7/23/2014 9:30 A.M. ET
MLB Notebook: Lucroy powers Crew past Reds
All-Star hit two of club's four solo home runs, including walk-off shot in ninth
By Roger Schlueter / MLB.com
In 2012, San Francisco's Buster Posey reached an offensive height that no previous Giants catcher had previously attained. Producing a 171 OPS+ , which was tied for the third highest for any qualifying backstop in the modern era, Posey won the National League MVP Award and helped navigate his ballclub to a World Series title.
Last year, Yadier Molina couldn't match Posey's adjusted and contextualized OPS, but his 130 did give him the 10th highest for a catcher in Cardinals history, and his 44 doubles established a new bar for any NL backstop in league history. Molina's lumber helped carry the Cards all the way to a league pennant.
Hopping on this theme in 2014, Brewers catcher Jonathan Lucroy has already collected 33 doubles (through 101 team games), and -- even with a recent skid that came to a resounding halt on Tuesday night -- he owns a 142 OPS+ that would be the highest in team history for a Brewers catcher who qualified for the batting title.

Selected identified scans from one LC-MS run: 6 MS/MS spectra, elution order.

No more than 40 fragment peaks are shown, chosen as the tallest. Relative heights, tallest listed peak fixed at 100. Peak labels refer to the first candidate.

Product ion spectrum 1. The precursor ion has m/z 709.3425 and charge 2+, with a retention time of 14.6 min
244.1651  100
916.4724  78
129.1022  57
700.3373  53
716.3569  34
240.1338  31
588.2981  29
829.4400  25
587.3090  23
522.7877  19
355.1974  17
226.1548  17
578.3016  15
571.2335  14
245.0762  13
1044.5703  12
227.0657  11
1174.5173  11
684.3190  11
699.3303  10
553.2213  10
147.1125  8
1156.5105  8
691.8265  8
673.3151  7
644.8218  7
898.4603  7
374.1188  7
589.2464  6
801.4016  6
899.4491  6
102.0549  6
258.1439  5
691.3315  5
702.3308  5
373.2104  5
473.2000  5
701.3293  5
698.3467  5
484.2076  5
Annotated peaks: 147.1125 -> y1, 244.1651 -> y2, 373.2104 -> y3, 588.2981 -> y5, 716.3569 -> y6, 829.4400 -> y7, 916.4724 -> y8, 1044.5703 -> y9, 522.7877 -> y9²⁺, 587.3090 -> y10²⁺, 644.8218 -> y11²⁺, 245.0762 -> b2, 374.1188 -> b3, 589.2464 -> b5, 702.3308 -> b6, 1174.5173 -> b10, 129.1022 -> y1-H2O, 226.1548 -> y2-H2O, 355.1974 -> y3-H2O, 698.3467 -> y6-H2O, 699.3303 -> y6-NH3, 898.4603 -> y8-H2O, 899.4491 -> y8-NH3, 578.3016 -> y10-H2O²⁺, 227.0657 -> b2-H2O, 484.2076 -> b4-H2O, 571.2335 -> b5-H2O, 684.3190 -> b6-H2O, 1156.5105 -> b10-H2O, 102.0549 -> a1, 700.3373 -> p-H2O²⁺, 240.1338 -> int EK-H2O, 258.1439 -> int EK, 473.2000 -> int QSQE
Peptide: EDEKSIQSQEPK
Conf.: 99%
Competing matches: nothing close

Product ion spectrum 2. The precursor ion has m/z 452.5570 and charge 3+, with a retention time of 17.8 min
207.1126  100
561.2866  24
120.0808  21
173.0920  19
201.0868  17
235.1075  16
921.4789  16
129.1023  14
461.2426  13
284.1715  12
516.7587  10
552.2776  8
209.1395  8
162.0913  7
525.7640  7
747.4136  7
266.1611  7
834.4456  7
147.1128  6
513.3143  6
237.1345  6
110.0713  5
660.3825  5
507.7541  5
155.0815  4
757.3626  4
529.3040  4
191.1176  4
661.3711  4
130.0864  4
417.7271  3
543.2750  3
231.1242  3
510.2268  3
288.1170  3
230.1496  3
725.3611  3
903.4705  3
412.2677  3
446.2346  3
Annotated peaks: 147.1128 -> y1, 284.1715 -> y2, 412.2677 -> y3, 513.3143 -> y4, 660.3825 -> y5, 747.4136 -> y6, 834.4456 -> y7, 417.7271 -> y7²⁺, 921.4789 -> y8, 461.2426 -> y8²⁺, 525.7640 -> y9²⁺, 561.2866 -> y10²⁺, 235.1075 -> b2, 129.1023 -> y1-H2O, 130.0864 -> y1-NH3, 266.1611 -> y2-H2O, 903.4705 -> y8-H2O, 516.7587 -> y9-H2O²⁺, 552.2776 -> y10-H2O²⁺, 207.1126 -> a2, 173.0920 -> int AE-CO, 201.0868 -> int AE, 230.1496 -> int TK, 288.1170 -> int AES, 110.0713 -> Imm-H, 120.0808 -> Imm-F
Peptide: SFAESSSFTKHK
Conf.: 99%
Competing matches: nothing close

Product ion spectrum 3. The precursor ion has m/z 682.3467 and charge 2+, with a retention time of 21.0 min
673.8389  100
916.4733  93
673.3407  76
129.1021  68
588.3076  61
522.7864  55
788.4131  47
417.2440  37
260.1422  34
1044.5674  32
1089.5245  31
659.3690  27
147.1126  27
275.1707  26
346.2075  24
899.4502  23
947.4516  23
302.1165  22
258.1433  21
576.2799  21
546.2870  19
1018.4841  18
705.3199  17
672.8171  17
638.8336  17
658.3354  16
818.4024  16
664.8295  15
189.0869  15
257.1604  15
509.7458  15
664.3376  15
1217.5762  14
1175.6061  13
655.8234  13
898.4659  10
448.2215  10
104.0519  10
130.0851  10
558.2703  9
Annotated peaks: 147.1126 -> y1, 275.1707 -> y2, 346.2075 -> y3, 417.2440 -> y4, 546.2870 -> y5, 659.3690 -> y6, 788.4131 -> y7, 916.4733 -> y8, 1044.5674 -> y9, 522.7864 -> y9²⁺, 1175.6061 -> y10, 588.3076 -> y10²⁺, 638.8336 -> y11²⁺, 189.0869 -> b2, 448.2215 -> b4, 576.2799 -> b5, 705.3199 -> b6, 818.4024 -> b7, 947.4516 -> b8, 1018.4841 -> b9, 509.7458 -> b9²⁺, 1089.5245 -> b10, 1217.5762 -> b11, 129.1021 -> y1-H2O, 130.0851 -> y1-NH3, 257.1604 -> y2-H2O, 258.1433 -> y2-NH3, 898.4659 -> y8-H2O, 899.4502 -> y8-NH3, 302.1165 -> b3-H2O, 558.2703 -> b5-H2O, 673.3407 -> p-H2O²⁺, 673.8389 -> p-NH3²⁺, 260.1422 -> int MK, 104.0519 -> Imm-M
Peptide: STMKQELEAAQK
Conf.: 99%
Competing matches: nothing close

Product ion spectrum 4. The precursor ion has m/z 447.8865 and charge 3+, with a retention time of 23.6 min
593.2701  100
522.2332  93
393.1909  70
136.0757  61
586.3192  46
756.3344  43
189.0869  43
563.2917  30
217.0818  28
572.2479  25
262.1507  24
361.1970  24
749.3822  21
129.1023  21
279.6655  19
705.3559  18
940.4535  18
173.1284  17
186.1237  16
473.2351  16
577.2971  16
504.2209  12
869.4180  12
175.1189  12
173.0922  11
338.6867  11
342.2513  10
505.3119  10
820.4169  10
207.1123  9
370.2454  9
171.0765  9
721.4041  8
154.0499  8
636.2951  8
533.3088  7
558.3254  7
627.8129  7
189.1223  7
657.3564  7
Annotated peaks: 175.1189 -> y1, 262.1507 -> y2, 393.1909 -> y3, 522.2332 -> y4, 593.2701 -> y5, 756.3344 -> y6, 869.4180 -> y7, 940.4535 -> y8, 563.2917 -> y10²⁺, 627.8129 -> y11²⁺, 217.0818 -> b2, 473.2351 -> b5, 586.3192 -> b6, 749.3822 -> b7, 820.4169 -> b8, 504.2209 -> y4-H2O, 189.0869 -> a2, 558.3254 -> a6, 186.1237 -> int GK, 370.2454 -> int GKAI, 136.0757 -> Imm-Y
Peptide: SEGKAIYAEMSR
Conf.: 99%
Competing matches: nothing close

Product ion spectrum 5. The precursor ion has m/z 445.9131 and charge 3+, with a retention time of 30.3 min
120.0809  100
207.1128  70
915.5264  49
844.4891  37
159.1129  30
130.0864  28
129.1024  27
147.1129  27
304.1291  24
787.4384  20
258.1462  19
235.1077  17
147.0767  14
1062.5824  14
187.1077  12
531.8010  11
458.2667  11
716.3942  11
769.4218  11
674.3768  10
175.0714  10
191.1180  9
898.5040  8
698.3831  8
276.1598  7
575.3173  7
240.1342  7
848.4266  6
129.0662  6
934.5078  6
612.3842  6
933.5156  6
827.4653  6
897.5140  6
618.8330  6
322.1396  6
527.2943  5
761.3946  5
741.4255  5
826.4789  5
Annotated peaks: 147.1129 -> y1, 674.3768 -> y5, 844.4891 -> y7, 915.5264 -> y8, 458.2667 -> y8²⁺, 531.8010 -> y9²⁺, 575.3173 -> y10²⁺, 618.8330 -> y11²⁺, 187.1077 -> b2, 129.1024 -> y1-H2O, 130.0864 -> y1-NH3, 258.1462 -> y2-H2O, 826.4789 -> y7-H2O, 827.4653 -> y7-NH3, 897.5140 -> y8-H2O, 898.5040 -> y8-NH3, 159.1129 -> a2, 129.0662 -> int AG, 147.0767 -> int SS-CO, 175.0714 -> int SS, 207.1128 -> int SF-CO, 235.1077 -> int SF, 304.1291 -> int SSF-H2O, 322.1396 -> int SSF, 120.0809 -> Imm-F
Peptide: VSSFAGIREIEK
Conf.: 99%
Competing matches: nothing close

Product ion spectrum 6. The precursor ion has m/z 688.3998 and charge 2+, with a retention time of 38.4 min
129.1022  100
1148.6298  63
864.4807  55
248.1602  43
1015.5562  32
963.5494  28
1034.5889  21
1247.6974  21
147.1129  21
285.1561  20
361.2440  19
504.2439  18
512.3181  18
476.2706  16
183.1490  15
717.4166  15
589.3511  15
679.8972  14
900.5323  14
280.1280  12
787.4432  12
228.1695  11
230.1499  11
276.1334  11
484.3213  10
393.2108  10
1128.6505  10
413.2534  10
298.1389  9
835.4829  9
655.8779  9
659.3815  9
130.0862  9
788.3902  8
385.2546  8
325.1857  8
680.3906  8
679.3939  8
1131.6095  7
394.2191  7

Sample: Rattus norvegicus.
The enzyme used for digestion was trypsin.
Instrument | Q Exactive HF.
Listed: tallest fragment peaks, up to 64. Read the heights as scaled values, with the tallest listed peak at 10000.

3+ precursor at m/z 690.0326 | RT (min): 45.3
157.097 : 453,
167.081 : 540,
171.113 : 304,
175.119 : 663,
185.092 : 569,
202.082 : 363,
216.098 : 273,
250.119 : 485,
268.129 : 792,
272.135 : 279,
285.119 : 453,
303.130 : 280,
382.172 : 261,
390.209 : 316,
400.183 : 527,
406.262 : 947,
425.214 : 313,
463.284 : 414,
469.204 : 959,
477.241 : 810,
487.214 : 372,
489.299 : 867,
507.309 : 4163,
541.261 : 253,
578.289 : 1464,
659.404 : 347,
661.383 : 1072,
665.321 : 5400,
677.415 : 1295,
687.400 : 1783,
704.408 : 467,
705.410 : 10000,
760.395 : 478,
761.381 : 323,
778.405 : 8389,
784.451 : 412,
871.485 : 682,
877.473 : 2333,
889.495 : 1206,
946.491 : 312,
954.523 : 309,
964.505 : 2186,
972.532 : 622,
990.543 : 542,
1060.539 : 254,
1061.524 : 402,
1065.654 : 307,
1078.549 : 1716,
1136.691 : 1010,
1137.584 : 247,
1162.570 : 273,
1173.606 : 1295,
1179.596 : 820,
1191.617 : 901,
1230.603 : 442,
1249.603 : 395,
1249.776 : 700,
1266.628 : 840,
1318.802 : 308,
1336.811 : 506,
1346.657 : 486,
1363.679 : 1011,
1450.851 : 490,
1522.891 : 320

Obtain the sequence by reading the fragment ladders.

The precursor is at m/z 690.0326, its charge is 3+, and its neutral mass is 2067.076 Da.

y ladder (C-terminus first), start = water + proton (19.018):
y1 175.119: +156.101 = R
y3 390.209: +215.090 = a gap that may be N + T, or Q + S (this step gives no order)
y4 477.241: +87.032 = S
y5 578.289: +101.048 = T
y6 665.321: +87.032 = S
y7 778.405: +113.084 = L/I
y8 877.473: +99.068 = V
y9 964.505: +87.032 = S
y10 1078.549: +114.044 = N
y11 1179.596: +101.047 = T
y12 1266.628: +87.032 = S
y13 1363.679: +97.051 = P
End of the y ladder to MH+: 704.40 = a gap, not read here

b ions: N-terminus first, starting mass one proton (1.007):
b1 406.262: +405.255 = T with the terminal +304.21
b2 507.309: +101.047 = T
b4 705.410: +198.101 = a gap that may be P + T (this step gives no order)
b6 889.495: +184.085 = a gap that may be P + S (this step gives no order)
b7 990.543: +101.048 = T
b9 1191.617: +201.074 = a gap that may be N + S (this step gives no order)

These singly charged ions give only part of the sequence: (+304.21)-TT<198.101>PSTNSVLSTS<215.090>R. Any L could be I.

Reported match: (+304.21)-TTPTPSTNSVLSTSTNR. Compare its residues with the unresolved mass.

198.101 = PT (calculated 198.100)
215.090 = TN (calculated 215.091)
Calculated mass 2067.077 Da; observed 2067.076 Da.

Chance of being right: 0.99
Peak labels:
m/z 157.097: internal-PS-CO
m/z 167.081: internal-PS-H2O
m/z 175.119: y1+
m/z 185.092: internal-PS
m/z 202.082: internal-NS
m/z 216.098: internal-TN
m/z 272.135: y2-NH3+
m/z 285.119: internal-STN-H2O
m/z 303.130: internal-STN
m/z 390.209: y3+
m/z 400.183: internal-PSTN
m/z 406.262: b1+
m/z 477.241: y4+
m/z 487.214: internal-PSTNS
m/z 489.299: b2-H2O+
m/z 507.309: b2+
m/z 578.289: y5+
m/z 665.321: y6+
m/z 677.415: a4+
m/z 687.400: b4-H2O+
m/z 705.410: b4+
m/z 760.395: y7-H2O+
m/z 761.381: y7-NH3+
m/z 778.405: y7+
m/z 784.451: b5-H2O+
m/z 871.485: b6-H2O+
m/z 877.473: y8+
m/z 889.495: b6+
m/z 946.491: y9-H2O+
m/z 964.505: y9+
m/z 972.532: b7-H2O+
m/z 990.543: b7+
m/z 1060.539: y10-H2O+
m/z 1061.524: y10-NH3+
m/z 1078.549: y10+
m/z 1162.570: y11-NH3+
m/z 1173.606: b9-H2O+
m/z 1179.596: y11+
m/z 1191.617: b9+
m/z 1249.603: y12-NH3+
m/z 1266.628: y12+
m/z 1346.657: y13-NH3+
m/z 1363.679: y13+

Milwaukee can only hope that such lofty production from its All-Star catcher can help carry the Brewers to the kind of excess enjoyed by Posey's 2012 Giants and Molina's 2013 Cardinals.
Lucroy walks off a winner
Facing the Reds' Sam LeCure, Lucroy led off the bottom of the ninth Tuesday with a game-ending home run to give the Brewers a 4-3 win. Lucroy now has two career walk-off home runs, with both coming against Cincinnati. Last season, he hit a two-run shot off of Aroldis Chapman as the Reds reliever was trying to seal a 6-5 victory.